Such counterarguments are based on a static view of people’s behaviour and technological potential. Starting from a more dynamic view of economic systems, one can argue that the sector should be sufficiently challenged to achieve big reduction steps through major changes in technology and organisation. If incentives and expectations are set correctly, then the climate challenge will become an element of individual decision-making. As soon as the market mechanisms are working in the right direction, a much bigger leapfrog is possible when contrasted with the decision environment of the past. The problem with such a dynamic approach is that the knowledge of future adjustment potentials is limited, i.e. a part of alternative technologies and behavioural changes is known and can be described and eventually assessed with respect to their costs and impacts while the long-term potential is unknown or at least highly speculative.
From the present state of knowledge, the technological potential to reduce CO2 in freight transport appears to be limited, compared with other sectors. Some progress can be achieved through more efficient propulsion technology, aerodynamics or tyres. A change to e-mobility is highly speculative (e.g. with fuel cell technology). This means that the major contribution to CO2 reduction in the freight transport sector is expected to stem from alternative fuels. But the bio-fuel of the first generation included new risk for deforestation and crowding out of agricultural food and is therefore counterproductive. The second generation of bio-fuels made from waste, straw and oil seeds grown on areas not used for food production does not yield sufficient quantities needed for road freight and air transport. Therefore, a third generation of bio-fuel production is needed, for which the prospects are most speculative from the present point of view. For instance, algae-farming is in the stage of experimental research and could be an option.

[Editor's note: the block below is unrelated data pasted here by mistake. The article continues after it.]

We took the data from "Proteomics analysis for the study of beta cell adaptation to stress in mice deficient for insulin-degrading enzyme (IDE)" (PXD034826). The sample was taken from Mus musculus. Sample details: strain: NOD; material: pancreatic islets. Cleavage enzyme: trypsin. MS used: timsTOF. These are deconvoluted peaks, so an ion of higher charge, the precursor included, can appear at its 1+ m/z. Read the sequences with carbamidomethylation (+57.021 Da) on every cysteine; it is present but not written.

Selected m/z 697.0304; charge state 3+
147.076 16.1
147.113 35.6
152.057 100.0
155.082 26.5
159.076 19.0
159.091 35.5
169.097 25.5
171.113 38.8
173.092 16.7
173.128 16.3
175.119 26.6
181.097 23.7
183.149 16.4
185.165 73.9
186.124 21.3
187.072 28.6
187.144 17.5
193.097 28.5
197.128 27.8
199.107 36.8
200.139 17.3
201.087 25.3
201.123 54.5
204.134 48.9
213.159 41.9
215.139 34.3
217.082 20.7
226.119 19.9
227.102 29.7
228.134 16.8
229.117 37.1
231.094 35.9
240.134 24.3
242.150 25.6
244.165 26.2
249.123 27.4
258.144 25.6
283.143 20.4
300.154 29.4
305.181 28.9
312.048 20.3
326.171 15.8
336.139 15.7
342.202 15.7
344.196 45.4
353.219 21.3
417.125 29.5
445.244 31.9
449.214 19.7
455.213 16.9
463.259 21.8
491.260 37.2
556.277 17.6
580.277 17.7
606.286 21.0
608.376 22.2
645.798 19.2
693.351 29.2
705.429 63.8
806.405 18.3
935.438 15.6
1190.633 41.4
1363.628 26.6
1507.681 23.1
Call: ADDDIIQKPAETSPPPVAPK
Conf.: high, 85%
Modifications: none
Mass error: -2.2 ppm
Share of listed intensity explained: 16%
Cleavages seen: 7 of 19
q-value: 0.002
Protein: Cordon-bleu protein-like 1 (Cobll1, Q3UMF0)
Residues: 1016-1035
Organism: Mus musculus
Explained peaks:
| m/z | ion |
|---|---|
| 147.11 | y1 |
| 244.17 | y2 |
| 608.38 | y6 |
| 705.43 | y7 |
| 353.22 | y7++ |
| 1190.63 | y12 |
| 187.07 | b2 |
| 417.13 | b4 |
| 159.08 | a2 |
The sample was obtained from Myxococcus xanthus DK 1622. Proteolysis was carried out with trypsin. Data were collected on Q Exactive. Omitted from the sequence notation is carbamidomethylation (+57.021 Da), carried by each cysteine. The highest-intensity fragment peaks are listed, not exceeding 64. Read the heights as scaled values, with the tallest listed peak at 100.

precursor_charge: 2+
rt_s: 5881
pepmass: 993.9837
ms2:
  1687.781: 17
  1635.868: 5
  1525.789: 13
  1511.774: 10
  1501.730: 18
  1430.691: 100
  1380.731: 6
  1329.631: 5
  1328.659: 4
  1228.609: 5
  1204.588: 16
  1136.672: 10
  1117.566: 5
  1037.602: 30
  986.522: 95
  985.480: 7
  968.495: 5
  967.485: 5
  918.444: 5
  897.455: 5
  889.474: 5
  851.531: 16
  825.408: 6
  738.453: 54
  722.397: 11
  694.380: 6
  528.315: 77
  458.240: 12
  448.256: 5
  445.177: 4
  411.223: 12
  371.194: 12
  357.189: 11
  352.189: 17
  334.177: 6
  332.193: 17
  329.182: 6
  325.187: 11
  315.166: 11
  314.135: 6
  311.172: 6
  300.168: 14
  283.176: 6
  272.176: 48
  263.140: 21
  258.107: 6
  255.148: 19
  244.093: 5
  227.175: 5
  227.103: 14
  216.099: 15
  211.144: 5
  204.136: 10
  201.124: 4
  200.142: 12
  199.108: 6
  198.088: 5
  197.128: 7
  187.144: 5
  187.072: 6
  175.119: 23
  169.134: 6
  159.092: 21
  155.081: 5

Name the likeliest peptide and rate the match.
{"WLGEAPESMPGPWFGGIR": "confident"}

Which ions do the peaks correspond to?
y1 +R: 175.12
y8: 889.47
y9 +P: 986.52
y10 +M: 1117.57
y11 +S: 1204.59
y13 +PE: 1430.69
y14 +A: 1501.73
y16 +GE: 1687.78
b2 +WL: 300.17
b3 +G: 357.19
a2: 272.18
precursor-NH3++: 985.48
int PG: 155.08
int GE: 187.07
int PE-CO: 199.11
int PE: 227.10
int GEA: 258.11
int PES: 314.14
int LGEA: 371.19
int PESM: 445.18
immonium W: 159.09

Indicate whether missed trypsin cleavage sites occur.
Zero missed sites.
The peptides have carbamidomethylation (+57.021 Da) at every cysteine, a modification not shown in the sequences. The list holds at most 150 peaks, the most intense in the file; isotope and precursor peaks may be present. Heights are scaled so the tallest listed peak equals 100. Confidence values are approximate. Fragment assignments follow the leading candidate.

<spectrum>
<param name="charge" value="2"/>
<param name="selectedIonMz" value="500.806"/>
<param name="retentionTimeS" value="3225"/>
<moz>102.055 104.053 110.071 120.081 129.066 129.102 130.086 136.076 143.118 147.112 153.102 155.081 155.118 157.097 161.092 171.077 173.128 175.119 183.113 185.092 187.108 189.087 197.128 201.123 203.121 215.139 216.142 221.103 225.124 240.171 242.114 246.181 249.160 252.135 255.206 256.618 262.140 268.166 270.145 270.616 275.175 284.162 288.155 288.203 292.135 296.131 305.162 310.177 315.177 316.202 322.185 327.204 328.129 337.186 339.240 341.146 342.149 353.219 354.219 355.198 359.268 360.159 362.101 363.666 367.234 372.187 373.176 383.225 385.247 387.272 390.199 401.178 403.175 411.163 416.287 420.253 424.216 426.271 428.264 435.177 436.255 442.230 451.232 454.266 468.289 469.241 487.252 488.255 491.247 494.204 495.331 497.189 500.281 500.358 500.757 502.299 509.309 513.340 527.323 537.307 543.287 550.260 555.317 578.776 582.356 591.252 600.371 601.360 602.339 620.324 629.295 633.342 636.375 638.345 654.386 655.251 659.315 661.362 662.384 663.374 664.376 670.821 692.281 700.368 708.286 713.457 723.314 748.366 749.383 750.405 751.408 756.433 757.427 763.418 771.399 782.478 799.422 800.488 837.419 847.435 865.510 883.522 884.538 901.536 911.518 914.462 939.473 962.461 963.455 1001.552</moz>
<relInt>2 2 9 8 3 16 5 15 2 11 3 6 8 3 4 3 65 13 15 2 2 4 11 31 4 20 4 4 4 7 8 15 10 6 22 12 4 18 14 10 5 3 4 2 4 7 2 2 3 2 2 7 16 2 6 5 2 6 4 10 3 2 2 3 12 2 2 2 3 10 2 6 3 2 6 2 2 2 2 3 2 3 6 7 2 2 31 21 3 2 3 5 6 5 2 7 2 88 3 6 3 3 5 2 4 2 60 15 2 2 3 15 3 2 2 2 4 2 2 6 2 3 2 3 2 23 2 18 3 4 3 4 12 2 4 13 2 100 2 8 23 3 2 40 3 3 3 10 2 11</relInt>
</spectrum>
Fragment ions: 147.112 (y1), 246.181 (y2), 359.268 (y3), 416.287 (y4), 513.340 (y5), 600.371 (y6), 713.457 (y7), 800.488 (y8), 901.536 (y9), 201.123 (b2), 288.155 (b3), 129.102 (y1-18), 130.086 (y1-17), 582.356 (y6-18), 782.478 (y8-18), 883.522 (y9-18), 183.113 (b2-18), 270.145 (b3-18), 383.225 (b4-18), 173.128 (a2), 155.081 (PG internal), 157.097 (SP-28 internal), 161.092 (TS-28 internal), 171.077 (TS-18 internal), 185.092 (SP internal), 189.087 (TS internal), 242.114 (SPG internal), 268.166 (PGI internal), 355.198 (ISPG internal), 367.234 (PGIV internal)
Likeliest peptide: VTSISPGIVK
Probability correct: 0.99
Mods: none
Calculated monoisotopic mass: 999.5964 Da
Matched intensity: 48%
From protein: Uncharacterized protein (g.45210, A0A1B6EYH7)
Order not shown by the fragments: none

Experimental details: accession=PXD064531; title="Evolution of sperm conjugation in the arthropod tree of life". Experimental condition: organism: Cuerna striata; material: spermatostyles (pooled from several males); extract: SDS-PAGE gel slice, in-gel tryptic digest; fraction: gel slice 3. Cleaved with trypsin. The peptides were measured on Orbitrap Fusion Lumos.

A third measure of adjustment is the use of alternative, environmentally more friendly transport modes such as rail and waterway transport. Shifting transport from road to rail or waterways is an old challenge, which until now has been hampered through the inability to fulfil logistic requirements of just-in-time or just-in-sequence transport. Inland waterway transport is always exposed to the risk of high or low water. While this may be acceptable for bulk cargo, it is increasingly unacceptable for unitised and container transport. As the market structure is changing towards the latter, the possibility of inland waterway transport to contribute to the GHG reduction issue will be limited. The railways have the technological potential to compete with road in the market of synchronised freight transport; however, the organisational performance of the railway companies is still limited because of missing commercial orientation. Furthermore, some important parts of the infrastructure are over-aged and need major investments to allow for a substantial revival of the railways.
As an interim conclusion, we can state that the classical means of green logistics, which are alternative propulsion technology, alternative fuels and shifts from road to rail/IWW, cannot be implemented in the short run. Therefore, it is necessary to give clear signals to the market players that changes towards this direction will be needed to make freight transport more sustainable. However, big steps forward stemming from alternative propulsion and fuels can only be expected in the long run. Modal shifts are possible already in the short and medium run, but they can be only implemented in particular market segments such that the contribution to the reduction target should not be overrated.